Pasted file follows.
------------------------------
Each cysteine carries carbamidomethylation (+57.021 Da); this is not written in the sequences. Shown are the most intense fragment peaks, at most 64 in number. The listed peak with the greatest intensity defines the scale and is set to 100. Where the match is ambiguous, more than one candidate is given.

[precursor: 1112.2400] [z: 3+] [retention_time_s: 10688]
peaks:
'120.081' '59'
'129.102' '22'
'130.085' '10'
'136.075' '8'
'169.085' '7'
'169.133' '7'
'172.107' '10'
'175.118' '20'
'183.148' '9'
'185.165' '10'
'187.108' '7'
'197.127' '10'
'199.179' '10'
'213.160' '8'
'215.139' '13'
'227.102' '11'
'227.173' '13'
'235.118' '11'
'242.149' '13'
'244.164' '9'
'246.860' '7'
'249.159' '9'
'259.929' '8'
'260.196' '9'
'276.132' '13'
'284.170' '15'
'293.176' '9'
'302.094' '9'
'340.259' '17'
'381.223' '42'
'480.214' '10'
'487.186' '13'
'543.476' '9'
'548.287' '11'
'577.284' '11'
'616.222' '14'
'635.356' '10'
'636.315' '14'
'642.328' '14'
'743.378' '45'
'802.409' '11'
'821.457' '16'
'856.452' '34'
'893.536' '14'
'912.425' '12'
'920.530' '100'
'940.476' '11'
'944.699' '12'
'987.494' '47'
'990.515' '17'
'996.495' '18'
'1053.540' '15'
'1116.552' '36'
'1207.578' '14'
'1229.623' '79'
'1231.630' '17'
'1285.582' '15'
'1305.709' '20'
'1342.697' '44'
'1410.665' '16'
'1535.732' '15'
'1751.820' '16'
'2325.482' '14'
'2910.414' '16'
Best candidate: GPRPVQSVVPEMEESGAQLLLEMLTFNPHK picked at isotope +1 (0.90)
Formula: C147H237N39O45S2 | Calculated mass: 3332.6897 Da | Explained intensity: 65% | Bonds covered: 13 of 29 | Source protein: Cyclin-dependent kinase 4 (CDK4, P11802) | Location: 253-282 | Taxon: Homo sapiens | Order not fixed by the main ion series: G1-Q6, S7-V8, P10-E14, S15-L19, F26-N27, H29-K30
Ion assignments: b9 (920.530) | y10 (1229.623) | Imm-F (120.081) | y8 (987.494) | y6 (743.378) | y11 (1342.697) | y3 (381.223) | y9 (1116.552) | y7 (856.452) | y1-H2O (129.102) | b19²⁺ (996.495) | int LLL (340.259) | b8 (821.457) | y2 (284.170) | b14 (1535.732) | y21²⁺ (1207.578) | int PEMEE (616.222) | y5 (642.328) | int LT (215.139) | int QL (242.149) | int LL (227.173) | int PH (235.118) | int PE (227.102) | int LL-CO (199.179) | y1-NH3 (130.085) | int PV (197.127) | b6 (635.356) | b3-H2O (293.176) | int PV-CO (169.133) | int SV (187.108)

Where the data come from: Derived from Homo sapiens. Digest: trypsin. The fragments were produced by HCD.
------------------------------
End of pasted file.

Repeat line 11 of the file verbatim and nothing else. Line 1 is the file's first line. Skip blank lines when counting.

'175.118' '20'